Pig producers hoping for a bumper corn crop in U.S. Midwest

Pork prices have risen and if sky-high feed prices come back to earth, then hard-hit 
producers may get ‘some profit back,’ says the head of the Manitoba Pork Council

Hog producers could see some relief from high feed costs this year, but not in time for summer, says the chair of the Manitoba Pork Council.

“All signs are for a record corn acreage to be sown in the U.S. this spring, which could really bring some relief to the feed grain prices this fall,” Karl Kynoch said at the council’s recent AGM.

“And any time corn comes down a couple dollars a bushel, that is huge for the bottom line and puts producers into profit margins a lot sooner.”

Corn may even drop below $6 per bushel by 2014, but the days of $2-a-bushel corn are gone for good, he added.

The situation is improving in the American Midwest this year following the worst drought in 50 years, that lowered production by 13 per cent. But spring rains have returned and so has optimism, said Kynoch.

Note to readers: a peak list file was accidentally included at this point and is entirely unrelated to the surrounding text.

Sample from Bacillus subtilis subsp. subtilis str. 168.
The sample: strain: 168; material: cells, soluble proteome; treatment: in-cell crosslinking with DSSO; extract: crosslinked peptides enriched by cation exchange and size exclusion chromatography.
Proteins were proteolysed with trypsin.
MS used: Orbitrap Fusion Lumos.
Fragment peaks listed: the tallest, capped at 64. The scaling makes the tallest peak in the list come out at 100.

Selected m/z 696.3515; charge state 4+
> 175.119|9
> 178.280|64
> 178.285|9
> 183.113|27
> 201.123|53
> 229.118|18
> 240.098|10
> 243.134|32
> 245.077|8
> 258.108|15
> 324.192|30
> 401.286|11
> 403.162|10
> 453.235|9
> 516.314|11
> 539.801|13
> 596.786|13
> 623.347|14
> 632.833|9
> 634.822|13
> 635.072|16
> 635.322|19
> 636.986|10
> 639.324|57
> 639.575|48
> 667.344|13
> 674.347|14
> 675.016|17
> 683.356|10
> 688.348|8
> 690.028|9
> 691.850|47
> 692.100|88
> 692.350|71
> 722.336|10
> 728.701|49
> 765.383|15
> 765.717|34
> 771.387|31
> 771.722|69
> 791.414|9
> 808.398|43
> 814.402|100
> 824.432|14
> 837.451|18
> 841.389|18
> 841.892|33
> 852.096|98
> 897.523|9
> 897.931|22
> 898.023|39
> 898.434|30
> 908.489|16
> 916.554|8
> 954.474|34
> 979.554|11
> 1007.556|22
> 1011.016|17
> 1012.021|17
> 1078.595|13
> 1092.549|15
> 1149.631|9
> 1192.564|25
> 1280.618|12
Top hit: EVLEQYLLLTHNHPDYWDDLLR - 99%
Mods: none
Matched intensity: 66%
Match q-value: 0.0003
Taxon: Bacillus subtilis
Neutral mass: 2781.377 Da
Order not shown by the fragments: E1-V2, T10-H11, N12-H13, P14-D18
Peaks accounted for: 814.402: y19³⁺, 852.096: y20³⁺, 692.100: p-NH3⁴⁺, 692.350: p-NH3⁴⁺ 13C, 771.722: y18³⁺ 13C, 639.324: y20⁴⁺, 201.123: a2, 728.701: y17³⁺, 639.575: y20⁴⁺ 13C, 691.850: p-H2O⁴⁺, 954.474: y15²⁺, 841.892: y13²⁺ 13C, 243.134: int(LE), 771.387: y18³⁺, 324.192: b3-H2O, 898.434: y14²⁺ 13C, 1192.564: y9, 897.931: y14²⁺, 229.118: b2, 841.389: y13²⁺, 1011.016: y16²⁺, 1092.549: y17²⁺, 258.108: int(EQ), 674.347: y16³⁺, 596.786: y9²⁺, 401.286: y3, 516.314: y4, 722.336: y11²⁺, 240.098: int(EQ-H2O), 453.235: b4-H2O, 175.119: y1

“Right now we’re seeing a lot of moisture in the U.S.,” he said.

Two years of poor production in the U.S. pushed up corn prices and did further damage to the fortunes of Canadian pork producers, who had already been hit hard by the country-of-origin-labelling law and the 2009 H1N1 outbreak.

But there’s hope on the horizon for those producers who have managed to hang on, said Kynoch, who noted pig prices over the past year have been above the five-year average.

“If we can just lower the price of the feed grains and keep the meat prices up where they’ve been the past year… hopefully we’ll get some profit back,” he said.

About the author


Shannon VanRaes is a journalist and photojournalist at the Manitoba Co-operator. She also writes a weekly urban affairs column for Metro Winnipeg, and has previously reported for the Winnipeg Sun, Outwords Magazine and the Portage Daily Graphic.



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